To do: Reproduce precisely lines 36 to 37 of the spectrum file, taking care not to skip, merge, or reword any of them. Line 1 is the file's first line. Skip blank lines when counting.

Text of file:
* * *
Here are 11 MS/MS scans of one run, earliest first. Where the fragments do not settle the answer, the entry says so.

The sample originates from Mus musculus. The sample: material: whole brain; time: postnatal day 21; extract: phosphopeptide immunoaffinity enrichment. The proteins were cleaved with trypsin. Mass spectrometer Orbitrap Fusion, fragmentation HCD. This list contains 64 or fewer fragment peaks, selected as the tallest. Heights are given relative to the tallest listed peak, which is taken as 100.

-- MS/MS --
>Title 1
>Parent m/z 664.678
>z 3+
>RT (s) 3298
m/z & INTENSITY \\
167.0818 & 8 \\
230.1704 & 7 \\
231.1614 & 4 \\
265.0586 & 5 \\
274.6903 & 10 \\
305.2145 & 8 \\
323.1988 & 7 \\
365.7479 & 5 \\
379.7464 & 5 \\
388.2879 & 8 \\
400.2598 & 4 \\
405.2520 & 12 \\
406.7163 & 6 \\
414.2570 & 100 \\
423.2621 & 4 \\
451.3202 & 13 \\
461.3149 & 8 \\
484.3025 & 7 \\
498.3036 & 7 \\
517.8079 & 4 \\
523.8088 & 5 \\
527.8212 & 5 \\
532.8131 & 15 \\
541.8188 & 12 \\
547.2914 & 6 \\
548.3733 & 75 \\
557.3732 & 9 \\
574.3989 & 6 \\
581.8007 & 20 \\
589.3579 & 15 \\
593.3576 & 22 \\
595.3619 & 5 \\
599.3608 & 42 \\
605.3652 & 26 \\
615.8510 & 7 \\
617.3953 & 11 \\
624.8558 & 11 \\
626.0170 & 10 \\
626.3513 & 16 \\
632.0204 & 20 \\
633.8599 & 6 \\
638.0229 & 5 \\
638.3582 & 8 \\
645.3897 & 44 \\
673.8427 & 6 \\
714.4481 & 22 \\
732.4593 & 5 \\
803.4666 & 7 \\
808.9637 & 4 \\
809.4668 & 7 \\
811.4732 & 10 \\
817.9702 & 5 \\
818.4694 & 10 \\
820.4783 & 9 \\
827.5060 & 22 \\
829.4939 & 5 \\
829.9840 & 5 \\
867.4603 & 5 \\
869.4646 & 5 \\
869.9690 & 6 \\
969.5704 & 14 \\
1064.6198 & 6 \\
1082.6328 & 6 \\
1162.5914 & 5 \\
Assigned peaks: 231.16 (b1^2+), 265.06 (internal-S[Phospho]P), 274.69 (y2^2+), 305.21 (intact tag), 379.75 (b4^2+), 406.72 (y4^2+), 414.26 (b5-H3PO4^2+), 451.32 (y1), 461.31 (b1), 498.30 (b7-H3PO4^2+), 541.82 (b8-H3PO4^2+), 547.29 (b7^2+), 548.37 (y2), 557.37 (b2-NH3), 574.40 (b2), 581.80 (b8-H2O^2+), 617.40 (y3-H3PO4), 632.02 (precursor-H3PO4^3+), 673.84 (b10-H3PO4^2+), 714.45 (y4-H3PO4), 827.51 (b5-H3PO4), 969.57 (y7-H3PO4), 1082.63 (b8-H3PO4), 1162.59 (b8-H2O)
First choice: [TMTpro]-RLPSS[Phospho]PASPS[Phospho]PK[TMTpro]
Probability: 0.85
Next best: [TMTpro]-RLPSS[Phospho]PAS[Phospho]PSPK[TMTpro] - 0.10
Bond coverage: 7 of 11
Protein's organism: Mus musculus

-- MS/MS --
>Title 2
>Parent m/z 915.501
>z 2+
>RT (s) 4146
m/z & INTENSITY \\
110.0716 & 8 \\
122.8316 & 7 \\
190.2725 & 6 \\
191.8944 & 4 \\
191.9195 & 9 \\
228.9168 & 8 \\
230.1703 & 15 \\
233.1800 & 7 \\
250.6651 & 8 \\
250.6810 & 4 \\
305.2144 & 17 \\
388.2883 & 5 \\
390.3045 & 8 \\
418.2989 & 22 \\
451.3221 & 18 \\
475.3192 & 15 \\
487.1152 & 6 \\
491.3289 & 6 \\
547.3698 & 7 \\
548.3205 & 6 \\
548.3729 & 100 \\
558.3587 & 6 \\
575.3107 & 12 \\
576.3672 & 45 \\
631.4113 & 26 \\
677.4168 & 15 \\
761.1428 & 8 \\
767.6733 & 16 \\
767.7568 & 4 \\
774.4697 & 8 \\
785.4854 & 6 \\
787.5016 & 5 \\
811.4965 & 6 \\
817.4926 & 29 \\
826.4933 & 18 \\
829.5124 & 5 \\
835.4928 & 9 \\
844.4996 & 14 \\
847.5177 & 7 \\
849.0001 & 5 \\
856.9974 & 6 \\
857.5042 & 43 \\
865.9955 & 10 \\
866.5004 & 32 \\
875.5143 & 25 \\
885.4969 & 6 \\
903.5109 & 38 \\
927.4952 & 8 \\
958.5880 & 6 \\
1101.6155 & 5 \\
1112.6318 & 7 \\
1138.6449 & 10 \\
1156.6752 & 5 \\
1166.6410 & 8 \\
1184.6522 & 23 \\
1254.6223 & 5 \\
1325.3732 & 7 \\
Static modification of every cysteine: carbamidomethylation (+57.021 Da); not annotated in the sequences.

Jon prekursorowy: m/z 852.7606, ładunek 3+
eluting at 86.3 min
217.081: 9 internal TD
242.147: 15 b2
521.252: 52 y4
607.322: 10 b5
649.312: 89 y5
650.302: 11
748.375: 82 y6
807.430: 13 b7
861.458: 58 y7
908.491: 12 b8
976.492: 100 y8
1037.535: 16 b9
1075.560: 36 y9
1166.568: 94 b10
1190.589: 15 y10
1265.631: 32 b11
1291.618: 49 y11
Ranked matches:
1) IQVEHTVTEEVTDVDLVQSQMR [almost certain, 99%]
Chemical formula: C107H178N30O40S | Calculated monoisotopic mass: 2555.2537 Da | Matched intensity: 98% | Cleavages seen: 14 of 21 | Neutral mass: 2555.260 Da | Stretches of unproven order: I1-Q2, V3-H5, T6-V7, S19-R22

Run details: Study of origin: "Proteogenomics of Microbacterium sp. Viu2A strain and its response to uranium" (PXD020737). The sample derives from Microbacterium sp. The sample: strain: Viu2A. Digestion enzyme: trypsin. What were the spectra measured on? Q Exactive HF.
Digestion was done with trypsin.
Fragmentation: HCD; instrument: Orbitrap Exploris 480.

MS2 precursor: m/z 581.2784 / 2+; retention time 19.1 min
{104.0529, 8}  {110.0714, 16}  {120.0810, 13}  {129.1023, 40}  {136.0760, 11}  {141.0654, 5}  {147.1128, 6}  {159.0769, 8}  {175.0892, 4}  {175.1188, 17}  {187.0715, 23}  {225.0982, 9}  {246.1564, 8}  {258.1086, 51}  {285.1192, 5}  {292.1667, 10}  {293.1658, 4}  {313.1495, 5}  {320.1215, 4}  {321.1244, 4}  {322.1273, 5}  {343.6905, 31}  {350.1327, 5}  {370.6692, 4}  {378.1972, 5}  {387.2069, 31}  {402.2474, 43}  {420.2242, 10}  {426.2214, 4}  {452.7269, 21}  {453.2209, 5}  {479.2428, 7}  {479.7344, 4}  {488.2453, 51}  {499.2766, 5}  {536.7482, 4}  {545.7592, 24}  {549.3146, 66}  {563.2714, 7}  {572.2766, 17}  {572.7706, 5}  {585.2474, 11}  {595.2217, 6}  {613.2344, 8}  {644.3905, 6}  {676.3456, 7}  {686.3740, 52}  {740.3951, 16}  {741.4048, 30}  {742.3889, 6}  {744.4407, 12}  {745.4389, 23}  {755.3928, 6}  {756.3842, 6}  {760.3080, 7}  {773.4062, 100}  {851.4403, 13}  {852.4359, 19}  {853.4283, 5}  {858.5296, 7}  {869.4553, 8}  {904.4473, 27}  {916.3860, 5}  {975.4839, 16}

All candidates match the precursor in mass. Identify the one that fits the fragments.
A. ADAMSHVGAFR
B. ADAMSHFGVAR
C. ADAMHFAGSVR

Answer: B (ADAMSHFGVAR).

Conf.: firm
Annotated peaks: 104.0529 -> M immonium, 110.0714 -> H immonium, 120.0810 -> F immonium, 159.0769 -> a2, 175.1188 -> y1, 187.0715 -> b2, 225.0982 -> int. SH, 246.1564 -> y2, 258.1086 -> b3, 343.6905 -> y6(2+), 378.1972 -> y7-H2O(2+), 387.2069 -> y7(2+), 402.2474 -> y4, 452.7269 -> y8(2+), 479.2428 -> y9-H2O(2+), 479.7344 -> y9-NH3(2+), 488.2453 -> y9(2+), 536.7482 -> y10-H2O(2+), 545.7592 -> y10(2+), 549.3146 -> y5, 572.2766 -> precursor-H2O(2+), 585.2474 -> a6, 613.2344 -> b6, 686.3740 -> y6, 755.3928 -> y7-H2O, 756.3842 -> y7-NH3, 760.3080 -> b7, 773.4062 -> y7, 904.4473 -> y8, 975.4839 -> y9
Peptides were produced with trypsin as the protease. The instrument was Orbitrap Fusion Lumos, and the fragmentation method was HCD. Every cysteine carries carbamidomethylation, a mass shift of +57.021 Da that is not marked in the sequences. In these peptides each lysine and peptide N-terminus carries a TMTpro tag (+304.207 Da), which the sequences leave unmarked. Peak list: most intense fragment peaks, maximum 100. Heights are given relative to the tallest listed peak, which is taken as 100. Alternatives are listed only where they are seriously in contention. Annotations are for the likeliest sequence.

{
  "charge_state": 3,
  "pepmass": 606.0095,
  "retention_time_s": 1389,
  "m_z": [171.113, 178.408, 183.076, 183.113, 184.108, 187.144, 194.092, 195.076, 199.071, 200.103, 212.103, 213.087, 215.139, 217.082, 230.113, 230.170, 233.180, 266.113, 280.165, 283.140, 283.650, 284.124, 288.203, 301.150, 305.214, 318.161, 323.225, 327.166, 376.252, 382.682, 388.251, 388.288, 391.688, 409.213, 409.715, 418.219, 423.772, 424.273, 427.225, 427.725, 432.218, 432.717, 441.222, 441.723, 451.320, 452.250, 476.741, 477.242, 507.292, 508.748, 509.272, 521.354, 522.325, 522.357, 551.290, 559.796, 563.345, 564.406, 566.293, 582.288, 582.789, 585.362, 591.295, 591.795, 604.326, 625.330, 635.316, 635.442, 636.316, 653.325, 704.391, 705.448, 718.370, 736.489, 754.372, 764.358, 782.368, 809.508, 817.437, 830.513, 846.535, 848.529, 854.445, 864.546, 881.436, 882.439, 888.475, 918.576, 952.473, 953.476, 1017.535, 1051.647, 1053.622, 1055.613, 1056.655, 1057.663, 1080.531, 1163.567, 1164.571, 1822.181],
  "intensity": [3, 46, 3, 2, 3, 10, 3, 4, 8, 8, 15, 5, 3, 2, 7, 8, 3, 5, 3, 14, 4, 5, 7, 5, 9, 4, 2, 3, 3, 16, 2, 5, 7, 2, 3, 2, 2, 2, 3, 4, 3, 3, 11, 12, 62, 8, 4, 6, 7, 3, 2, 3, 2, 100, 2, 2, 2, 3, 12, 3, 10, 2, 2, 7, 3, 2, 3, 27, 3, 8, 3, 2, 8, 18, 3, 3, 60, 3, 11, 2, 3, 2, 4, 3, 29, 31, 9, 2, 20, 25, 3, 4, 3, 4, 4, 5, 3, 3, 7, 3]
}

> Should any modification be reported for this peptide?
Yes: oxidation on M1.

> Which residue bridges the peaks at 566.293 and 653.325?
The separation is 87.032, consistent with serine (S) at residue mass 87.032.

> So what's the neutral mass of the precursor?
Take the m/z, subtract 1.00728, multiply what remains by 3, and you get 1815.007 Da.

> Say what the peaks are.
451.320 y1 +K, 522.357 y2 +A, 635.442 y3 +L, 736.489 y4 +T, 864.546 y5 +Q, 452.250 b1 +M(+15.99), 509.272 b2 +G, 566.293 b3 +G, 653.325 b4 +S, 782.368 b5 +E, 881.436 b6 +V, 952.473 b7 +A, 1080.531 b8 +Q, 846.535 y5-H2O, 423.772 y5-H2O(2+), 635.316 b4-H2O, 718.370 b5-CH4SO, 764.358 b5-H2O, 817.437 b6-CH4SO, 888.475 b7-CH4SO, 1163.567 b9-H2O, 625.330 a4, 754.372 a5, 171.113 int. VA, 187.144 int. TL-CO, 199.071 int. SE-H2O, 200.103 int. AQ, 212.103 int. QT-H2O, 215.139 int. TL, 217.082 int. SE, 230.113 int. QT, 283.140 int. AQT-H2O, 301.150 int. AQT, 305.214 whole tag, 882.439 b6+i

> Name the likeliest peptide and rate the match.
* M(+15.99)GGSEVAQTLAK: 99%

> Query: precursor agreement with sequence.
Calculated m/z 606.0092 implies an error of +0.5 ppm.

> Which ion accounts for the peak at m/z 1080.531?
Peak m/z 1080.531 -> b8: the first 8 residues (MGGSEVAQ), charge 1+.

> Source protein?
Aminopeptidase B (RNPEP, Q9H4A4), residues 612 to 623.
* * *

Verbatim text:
574.3989 & 6 \\
581.8007 & 20 \\